As leaders adjust to the increased demand — both practically and culturally — for flexible, remote-friendly workforces, they’re also racing to lead the way with increasingly sophisticated technology.

Both seismic shifts — remote-friendly culture and technology — are needed to bolster and sustain a triumphant, competitive return to business, and the imperativeness of being “digital first” is driving leaders to invest time, resources and strategy into their tech teams.

The hiring landscape for top technology talent has always been competitive, complex and fluid; this year, employers will grapple with the aftershocks of pandemic-tinged technology trends. Here’s how, in 2021 and beyond, your enterprise can effectively execute your digital strategies and stay competitive by landing the most needed, but hardest-to-find tech workers.



before addressing technology adoption and the change process, executives first must understand the changes they are asking their workforce to make.

The state of technology hiring

Even in May 2020, as many businesses cut their workforce in the face of the pandemic, IT job opportunities increased slightly. The writing was on the wall: Technology would be key to surviving the business upheaval. By October, the unemployment rate for IT occupations had dipped to just 2.8 percent — dramatically lower than the nationwide rate of 6.9 percent; and in July 2021, IT unemployment stood at just 1.5 percent vs. 5.7 percent for the whole U.S. 

The continued strength of IT hiring, coupled with the seemingly endless obstacles of getting businesses back to offices, signifies important tech jobs will remain a priority into the future. By sheer function (being part of a team that keeps the rest of the business connected and content safe and available), technology workers have become fundamental to the success of every organization.

Data from industry watchers suggests that smart businesses are muscling up not just for the remote-work long haul, but also for deploying sophisticated technology infrastructure. The technology analyst firm Gartner predicts that through 2024, organizations will need to advance their digital business transformation by five years in order to permanently adopt remote work and digital touchpoints.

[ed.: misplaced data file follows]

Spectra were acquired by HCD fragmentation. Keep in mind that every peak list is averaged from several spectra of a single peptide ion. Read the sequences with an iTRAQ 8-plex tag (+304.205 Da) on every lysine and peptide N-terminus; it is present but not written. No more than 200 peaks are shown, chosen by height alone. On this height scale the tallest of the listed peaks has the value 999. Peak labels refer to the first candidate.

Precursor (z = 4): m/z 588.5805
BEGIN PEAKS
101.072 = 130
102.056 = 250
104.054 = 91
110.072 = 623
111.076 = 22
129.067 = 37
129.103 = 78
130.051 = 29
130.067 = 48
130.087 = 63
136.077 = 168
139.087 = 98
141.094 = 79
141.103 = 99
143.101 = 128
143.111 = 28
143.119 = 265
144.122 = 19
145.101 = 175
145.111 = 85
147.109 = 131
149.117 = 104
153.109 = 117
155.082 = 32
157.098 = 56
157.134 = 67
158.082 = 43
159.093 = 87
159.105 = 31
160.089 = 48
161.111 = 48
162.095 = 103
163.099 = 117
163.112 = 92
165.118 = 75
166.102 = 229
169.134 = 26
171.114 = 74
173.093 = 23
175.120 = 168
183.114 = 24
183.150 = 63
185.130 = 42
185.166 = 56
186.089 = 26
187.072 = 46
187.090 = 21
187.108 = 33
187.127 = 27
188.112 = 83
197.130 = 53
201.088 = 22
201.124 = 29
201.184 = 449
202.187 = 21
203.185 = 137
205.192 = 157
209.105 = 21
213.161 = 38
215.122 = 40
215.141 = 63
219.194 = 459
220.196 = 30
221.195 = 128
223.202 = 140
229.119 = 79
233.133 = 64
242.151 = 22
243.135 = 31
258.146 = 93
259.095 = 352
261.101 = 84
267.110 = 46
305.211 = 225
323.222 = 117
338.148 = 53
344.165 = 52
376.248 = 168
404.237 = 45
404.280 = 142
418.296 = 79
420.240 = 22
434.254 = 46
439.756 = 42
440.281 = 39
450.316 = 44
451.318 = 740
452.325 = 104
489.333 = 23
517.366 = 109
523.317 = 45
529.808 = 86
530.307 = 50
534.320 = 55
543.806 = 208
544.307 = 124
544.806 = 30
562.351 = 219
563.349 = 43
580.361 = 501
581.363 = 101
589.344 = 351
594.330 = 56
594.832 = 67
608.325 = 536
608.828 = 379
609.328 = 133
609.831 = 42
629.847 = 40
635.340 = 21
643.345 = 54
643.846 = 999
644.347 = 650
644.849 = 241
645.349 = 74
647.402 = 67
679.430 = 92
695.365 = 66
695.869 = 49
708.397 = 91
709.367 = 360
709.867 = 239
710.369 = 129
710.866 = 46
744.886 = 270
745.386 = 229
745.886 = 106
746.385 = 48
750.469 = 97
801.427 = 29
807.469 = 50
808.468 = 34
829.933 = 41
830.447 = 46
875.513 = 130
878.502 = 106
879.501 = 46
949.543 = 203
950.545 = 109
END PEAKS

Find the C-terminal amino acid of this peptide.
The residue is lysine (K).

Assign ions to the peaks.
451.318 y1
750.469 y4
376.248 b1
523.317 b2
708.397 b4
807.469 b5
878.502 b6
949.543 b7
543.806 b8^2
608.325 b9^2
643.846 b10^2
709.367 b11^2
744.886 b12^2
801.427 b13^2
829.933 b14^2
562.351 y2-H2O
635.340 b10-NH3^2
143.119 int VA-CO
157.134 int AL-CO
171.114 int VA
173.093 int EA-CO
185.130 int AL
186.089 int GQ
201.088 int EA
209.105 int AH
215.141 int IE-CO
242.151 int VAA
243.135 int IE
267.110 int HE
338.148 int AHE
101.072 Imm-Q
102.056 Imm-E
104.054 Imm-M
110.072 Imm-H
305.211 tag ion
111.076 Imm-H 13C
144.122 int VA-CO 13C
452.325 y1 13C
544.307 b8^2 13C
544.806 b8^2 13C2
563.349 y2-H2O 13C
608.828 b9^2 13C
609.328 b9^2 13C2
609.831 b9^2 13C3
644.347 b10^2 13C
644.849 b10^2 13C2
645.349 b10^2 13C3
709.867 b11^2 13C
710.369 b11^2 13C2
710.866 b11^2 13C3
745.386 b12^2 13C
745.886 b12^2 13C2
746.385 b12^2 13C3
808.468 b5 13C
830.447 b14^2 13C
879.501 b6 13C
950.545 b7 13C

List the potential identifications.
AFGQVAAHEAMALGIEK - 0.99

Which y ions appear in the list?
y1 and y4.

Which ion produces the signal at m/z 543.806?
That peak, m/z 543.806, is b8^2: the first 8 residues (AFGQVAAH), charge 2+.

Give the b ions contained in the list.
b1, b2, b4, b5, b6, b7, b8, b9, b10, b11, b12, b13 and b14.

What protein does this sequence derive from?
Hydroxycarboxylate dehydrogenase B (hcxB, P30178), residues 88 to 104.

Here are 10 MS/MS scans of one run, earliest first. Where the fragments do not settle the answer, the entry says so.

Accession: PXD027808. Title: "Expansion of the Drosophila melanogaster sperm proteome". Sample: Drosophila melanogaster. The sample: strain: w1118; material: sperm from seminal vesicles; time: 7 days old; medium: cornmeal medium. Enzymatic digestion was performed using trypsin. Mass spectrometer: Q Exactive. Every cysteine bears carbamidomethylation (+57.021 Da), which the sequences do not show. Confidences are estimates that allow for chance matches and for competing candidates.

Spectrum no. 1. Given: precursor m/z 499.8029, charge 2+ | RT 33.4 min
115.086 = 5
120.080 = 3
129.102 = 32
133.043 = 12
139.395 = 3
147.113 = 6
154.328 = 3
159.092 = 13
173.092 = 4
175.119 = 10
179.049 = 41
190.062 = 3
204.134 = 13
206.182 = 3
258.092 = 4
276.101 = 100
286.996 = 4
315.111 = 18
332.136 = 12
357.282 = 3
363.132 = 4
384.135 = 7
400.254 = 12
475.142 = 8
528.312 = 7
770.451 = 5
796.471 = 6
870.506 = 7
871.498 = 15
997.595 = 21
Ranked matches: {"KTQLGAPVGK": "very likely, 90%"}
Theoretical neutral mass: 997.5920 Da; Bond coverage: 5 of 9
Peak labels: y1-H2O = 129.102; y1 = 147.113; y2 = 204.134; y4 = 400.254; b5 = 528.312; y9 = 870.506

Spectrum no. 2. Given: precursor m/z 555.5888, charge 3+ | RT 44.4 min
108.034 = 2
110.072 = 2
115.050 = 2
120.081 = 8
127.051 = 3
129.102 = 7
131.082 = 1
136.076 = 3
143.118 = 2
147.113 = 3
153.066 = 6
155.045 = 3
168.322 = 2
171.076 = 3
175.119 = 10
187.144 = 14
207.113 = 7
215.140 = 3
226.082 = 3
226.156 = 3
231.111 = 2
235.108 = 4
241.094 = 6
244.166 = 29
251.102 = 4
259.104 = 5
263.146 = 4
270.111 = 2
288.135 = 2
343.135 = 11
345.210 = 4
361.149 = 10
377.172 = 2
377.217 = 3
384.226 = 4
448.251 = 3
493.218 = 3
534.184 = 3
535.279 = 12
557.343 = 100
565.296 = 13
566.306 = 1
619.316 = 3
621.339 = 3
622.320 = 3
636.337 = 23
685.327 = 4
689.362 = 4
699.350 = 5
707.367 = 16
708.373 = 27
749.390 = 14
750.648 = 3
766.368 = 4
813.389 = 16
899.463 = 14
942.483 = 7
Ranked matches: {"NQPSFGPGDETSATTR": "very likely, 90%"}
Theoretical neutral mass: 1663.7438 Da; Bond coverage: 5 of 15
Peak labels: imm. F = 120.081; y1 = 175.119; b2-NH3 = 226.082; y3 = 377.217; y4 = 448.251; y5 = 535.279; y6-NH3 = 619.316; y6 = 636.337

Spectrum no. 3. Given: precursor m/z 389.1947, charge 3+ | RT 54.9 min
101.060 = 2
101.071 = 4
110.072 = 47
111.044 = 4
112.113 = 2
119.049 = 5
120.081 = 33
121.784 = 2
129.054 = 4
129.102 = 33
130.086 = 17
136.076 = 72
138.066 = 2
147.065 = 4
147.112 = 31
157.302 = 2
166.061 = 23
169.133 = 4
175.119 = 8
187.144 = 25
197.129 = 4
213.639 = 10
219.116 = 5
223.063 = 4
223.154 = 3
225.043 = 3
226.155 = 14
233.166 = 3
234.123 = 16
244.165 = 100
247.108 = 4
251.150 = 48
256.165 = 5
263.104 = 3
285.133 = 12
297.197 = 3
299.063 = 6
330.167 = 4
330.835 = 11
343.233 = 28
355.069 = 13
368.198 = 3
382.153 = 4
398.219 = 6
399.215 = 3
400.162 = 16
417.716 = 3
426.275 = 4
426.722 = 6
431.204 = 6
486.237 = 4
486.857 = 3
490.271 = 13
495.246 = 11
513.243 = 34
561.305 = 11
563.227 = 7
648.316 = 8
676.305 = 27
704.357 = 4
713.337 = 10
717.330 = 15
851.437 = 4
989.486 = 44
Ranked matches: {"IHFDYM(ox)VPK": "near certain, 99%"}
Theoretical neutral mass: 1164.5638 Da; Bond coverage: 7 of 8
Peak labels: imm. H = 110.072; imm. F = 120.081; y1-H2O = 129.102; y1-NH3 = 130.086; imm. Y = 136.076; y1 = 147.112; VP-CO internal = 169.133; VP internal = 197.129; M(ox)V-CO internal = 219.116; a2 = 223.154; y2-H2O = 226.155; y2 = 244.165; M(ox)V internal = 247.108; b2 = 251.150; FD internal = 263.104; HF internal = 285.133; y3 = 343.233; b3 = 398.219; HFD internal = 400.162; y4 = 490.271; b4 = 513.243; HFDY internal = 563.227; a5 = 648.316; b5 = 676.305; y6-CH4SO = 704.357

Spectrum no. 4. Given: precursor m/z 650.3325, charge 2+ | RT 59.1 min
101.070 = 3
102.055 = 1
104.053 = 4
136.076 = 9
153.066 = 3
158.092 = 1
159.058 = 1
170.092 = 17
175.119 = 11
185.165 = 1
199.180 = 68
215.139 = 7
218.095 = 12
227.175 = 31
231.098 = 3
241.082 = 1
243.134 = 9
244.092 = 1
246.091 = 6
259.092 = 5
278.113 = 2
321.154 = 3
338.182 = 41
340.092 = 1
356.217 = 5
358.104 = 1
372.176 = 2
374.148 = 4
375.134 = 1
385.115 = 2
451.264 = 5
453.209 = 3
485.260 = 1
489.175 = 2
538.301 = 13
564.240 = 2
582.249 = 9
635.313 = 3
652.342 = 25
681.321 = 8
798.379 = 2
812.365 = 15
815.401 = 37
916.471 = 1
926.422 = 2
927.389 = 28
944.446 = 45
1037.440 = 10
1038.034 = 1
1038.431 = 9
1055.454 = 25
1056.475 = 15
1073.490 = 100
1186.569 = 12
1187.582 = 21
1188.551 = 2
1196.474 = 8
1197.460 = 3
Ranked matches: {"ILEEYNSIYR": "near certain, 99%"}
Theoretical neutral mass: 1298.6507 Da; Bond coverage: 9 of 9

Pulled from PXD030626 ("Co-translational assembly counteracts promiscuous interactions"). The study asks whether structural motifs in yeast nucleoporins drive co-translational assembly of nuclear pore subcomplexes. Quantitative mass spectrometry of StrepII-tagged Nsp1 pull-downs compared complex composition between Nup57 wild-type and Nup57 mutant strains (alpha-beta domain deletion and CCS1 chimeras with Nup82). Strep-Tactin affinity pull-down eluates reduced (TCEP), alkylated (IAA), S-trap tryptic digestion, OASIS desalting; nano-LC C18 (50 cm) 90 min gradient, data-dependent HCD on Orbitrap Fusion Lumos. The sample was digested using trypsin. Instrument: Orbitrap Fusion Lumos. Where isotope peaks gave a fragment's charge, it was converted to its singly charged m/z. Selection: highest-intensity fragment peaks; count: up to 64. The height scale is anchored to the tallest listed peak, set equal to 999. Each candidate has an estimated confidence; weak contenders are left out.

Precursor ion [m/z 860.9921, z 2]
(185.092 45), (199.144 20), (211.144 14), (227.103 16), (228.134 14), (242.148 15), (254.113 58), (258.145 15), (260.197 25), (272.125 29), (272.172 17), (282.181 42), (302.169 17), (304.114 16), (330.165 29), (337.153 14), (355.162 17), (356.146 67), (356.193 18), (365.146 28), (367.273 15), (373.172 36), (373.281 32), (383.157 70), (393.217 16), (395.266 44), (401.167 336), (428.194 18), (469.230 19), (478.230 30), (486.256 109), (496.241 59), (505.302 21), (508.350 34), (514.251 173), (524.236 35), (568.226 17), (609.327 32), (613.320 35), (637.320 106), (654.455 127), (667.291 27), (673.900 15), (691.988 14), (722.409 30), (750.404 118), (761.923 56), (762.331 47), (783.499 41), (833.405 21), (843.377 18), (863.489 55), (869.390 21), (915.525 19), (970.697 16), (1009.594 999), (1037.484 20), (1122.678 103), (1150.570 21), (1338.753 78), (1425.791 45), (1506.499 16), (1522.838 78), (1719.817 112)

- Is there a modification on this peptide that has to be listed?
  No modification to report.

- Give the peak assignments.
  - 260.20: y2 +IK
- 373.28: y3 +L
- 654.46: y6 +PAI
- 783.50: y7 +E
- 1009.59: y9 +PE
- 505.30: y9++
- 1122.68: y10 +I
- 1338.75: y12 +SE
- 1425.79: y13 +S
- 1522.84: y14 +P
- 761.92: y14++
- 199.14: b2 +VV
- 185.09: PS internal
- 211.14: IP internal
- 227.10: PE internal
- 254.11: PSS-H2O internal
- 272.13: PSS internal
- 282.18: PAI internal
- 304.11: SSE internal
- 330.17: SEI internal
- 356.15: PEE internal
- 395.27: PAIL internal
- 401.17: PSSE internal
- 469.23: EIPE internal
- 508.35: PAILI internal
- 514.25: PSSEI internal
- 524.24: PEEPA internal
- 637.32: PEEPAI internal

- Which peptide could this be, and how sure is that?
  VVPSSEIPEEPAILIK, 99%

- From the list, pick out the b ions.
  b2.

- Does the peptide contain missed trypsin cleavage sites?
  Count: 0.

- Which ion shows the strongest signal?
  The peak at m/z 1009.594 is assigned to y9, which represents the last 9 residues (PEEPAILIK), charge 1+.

One way to see the writing on the wall is in hiring trends. For example, the top IT jobs for 2021, according to this CIO.com article, are:

  1. Security professionals (information systems, network, data and cloud)
  2. Cloud architect
  3. Database administrator
  4. Programmer analyst
  5. Systems analyst
  6. Mobile applications developer
  7. Network administrator
  8. Software developer
  9. DevOps engineer
  10. Help desk and desktop support professionals


The data tells us a story: Tech workers are in demand, and everyone’s competing for the top talent.

So ... where are the technology workers you need?

 



Hiring tech workers in 2021


As technology imperatives expand and get more complex — think moving to cloud, 5G and blockchain — so, too, have the skills required to run a competitive enterprise.

“Hiring has changed quite a bit as far as this forced-remote landscape is concerned,” said Lisa Weingart, a talent acquisition partner at Hyland. “Perhaps the biggest impact is that we can hire from anywhere with the majority of our roles being open to remote-work — Cleveland, Texas, New York, Miami, Poland, you name it. Not only are we opening up the candidate pool to more diverse backgrounds, but we’re benefitting by adding that value of their thoughts and experiences to our teams.”

The decentralized workforce and the focus on digital-first strategy find commonality in the finding, hiring and keeping of talented technology workers. This segment of your team is needed to both support your remote workforce and to meet the needs of a digital-first business landscape, and the people with the skills to deliver are in high demand.